- Hybrids produce heavy breasts and more meat than a heritage chicken
- The meat tastes more like what most people have become accustomed to
- Grow rapidly. Many are ready to process at eight to ten weeks
- They can be very economical to raise
- Baby chicks are inexpensive to purchase
- They are far more sturdy and independent at birth than heritage chickens
- Not suitable for backyard breeding. Genetic make-up is complicated
- Must buy new chicks each time (not sustainable)
- Higher mortality rate (can reach around 10% of the flock)
- Lack natural instincts for avoiding predators
- Poor foragers, they rely on you for all food
- Careful feed management is necessary. Insatiably hungry
- Day-old chicks are sprayed with a cocktail of vaccinations
- They don’t perch & and are hard to keep clean
Processing the Birds
Anyhow. We took the chickens to the local Jolly Farmer to have them processed and we received back 30 beautifully packaged whole chickens ready for the freezer. We raised them on organic feed and when all was said and done we saved money and stocked up the freezer for winter.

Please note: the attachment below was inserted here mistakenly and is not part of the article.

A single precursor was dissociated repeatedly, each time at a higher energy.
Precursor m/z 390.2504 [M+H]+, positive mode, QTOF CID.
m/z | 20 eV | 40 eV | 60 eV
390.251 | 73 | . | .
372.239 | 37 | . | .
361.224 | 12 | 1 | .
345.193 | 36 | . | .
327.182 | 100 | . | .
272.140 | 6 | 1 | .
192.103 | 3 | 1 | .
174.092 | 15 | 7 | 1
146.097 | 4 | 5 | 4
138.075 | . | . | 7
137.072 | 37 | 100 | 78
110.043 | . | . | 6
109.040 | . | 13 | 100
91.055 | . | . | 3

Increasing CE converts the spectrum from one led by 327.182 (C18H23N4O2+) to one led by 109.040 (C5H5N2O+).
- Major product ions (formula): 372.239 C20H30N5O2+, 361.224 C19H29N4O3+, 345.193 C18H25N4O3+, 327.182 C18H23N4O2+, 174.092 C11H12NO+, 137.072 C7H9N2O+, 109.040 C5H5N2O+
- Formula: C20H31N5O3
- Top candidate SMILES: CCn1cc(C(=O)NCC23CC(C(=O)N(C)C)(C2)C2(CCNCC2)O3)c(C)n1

If you are wondering why we didn’t butcher them ourselves the answer is that I didn’t want to do it. I am the lone vegetarian in my family. I’ve had this affliction for decades. I just could not see my way to butchering and processing 30 of these birds. I’ve been part of the life and death cycle around here. We’ve slaughtered our pigs, a few roosters and such so it’s not that I don’t take responsibility for the animals that we raise but butchering them is just too much for me. We’ve all got our limits I suppose.
Will we raise them again? What are the alternatives?